It wasn’t her fault, really, that I was impervious to her charms. Or that she, for most of my life, seemed unimpressed by mine. We were so different, both products of our times, as well as our singular quirks and talents. I often felt as though we were mismatched, like two landmasses that don’t fit together—say, Greenland and New Jersey. Irene longed for a daughter who would be just like her: a princess to her glamour queen. But I was an arty, waifish girl who rejected the whole package. I shacked up with a stoned cowboy in hippie outposts from Boulder to British Columbia. When my man and I stayed in one place long enough to have a phone, I kept the number unlisted so she couldn’t call and tell me I was ruining my life.
That was in my twenties. By my midthirties, I had dumped the cowboy, had relocated from the woods to San Francisco with my young son, was earning a living (more or less) by my pen and had married Hugh, a man my mother approved of only grudgingly but later grew to adore. My parents were living in Florida then, and we saw one another infrequently. Within a day or two, Irene and I would start to drive each other crazy, so I kept our visits brief.
I never dreamed I would become my mother’s caregiver. My mother never dreamed that she would need a caregiver, or that my father would die and leave her to fend for herself—or, worse, leave me to fend for her.
Taking care of a sick, aging parent is not a job you can train for. The training happens on the job, by the seat of your pants, and you are always one step behind, playing catch-up to the latest crisis. The only predictable thing about the job is its unpredictability. And in my case, the stubborn resistance of the caretakee.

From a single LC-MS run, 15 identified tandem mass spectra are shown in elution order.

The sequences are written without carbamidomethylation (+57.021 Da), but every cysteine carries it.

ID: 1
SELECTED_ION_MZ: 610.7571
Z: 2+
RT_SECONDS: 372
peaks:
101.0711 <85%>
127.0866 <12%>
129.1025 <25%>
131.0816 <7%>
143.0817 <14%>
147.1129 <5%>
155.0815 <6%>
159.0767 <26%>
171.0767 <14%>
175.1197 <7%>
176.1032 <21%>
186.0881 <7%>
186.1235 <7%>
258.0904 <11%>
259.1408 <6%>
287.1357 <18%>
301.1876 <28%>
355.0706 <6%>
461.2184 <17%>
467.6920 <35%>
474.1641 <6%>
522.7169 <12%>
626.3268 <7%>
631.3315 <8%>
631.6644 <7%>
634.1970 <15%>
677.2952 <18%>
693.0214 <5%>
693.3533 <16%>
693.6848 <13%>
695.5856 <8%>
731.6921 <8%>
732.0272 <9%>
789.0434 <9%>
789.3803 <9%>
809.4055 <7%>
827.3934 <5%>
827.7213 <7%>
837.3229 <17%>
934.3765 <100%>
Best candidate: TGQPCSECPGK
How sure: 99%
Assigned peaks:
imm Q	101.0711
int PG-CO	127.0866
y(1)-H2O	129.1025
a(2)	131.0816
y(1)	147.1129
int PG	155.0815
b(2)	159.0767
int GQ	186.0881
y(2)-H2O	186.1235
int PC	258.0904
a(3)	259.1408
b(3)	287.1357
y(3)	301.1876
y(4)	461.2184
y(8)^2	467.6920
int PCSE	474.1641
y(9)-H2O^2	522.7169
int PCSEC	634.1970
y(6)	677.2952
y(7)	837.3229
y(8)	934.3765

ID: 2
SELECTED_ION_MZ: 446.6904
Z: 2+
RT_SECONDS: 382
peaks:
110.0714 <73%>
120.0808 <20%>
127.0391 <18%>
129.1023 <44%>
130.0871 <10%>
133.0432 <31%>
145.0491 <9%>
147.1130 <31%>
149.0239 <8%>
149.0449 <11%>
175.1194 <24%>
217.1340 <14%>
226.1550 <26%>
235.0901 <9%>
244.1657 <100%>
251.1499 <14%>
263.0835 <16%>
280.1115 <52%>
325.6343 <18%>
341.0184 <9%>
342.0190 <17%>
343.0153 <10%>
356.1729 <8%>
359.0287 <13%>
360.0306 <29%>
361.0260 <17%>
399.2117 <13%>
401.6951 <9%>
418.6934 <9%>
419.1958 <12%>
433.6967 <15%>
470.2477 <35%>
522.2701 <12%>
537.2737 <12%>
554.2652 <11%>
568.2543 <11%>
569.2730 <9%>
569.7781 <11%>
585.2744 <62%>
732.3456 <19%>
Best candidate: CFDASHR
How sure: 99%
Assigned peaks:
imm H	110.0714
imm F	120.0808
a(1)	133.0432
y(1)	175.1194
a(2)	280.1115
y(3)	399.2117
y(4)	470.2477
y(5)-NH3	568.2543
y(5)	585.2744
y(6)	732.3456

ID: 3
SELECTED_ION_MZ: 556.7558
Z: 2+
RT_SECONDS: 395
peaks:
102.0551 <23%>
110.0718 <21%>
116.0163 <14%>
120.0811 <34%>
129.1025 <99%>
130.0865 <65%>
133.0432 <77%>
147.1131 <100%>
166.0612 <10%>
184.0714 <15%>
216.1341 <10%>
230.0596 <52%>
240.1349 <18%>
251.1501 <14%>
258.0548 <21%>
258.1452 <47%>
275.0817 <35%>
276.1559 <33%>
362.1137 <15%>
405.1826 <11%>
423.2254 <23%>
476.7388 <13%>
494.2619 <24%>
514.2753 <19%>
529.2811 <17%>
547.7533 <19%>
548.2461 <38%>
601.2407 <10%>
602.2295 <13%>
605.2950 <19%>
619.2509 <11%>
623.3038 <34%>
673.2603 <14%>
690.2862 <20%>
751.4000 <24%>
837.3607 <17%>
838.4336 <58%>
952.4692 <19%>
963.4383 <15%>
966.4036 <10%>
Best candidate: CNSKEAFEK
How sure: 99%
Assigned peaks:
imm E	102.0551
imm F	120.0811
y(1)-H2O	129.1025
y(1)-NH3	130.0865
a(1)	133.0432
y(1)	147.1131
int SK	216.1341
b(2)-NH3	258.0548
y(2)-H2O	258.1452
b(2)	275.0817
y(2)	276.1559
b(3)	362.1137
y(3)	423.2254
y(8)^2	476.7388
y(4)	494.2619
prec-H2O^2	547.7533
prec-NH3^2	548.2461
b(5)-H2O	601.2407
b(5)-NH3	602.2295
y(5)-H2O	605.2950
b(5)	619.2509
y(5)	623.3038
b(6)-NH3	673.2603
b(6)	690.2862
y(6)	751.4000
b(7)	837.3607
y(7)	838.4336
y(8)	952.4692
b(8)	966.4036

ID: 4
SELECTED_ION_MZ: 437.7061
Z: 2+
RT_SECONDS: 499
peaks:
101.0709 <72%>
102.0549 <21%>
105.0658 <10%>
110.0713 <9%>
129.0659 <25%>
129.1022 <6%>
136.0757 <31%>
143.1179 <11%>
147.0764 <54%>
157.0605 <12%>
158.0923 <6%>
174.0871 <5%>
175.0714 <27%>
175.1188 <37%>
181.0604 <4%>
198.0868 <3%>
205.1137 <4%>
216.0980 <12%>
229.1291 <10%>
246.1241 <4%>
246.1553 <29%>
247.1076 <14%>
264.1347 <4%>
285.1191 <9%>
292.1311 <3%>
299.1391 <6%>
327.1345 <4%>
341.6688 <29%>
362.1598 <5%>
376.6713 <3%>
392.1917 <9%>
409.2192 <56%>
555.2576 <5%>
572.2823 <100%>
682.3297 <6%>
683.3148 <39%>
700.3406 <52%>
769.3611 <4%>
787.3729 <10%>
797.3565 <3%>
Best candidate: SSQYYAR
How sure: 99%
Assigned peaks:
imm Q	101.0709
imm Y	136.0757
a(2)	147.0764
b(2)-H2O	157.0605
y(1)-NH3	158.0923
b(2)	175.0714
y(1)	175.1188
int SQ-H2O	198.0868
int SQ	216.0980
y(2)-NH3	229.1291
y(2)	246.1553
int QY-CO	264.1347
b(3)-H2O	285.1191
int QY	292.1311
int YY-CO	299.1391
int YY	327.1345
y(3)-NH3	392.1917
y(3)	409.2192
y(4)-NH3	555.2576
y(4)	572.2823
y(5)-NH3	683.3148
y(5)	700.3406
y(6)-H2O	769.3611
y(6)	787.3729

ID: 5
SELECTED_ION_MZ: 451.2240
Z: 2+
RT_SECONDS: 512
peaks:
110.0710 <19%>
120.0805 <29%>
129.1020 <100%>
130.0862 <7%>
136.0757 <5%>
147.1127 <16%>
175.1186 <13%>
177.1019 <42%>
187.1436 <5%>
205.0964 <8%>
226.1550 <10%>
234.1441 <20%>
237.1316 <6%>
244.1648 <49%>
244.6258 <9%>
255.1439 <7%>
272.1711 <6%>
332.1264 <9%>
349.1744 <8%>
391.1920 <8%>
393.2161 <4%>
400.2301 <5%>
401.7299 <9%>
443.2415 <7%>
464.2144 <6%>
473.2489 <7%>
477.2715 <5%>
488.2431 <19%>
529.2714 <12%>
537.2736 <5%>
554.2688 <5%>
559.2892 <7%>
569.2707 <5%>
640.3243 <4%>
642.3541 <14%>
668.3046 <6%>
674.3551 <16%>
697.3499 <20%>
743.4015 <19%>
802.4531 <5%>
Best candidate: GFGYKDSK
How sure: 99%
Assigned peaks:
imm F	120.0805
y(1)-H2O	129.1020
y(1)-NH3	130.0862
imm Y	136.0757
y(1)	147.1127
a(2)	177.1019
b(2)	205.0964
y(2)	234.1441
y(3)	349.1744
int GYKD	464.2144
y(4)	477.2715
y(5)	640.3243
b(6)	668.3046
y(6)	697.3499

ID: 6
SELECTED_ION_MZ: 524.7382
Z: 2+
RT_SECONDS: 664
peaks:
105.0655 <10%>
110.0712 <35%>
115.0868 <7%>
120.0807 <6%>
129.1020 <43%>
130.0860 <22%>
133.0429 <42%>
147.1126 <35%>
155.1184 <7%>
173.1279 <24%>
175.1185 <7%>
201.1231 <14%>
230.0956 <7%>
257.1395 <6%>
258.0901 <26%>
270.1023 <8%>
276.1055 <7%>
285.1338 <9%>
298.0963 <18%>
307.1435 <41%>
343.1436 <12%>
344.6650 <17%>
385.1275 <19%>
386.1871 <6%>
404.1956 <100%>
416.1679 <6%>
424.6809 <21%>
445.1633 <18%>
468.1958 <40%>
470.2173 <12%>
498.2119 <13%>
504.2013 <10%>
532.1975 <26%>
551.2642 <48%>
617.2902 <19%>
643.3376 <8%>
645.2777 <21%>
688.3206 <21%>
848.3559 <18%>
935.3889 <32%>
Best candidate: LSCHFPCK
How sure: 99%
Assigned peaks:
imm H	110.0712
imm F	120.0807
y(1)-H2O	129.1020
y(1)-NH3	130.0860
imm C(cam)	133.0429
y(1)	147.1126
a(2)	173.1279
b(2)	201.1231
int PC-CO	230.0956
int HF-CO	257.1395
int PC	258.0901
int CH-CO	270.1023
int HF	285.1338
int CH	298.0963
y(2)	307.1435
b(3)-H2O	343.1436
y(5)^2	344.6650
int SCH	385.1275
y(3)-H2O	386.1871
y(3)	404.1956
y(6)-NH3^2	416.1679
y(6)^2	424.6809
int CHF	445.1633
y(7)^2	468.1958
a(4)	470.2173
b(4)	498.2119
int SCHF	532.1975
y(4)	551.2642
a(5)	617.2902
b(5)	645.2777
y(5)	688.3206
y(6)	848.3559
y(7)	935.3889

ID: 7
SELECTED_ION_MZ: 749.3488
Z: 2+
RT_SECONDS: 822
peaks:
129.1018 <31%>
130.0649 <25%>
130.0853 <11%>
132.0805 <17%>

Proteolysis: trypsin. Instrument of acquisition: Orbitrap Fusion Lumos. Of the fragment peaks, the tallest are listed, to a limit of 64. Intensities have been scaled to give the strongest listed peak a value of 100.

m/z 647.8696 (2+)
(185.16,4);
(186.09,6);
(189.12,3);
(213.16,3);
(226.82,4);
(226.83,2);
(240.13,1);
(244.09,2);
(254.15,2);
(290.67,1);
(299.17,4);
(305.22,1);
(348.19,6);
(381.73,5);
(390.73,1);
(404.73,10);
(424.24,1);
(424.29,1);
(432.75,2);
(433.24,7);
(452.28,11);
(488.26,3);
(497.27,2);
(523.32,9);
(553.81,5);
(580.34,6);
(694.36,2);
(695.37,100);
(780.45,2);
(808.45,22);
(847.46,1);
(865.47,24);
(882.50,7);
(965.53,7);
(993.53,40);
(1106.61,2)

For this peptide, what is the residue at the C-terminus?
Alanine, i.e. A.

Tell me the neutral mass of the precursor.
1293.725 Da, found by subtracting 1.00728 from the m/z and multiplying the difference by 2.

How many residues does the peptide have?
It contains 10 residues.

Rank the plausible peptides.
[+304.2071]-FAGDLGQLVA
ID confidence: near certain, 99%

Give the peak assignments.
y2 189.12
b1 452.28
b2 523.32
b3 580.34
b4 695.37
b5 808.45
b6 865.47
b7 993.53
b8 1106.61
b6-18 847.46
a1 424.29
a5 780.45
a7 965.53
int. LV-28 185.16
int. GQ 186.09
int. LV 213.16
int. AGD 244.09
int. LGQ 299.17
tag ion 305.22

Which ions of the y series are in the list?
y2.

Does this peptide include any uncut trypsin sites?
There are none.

Irene hollered and called me a bully. She accused me of turning her into an invalid and fought me over everything: the aides, the walker, the grab bars in the shower, the little alarm button she promised to wear around her neck but left in the bathroom the night she fell and broke her hip. The clincher was when she moved, at my insistence, from Florida to a retirement place in Washington, D.C., where I live now, so that Hugh and I could look after her. Once she arrived, Irene started addressing me as Mother in a tone so sarcastic, she sounded like me dissing her when I was a teenager.
My friend Mary Pipher, the author and psychologist, once told me it’s human nature to love what—and who—we care for, but Irene? I was skeptical, to say the least. Although I never doubted that I would be a dutiful daughter, I wasn’t so sure I could let go of the defenses that since childhood had been hardening inside me like bad arteries. Compassion, yes, but love? I was determined to ease my mother’s suffering, but could I unblock my heart? I worried that I’d be an outlier, the rare exception to Mary’s Law of Human Nature.
My mother was a party animal and had been a celebrated hostess among her set in Pittsburgh, New York and Palm Beach. Although for years she’d been threatening supernatural retaliation if I dared to include her age in her obituary—if she died—I’d thrown a bash for her 93rd birthday. She hadn’t been doing well (this was shortly before the cancer diagnosis), and I was afraid that she might not see 94. But by the time 94 rolled around, her force of will seemed to have driven the cancer into retreat, so I decided to hold off on giving another party until the Big 95.
Plans were under way when the cancer finally caught up with her. Her right lung filled with fluid, and she was having trouble breathing. The pulmonologist recommended draining the fluid so she could make it to the party. The procedure nearly killed her. She begged me to cancel the event, but I refused. Family members, including my son, Clay, were flying in from around the country. Anyhow, this was Herself. The smart money said she’d rally, and sure enough, on the night of the party, the Belle of Pittsburgh showed up looking like a million bucks in the bronze silk.
I think my mother had the time of her life at that party. After the toasts, she confessed that she’d always been jealous of her own mother, envious of how much everyone who’d known Bessie had adored her. If Irene had the looks, my grandmother—also a beauty—had the charisma.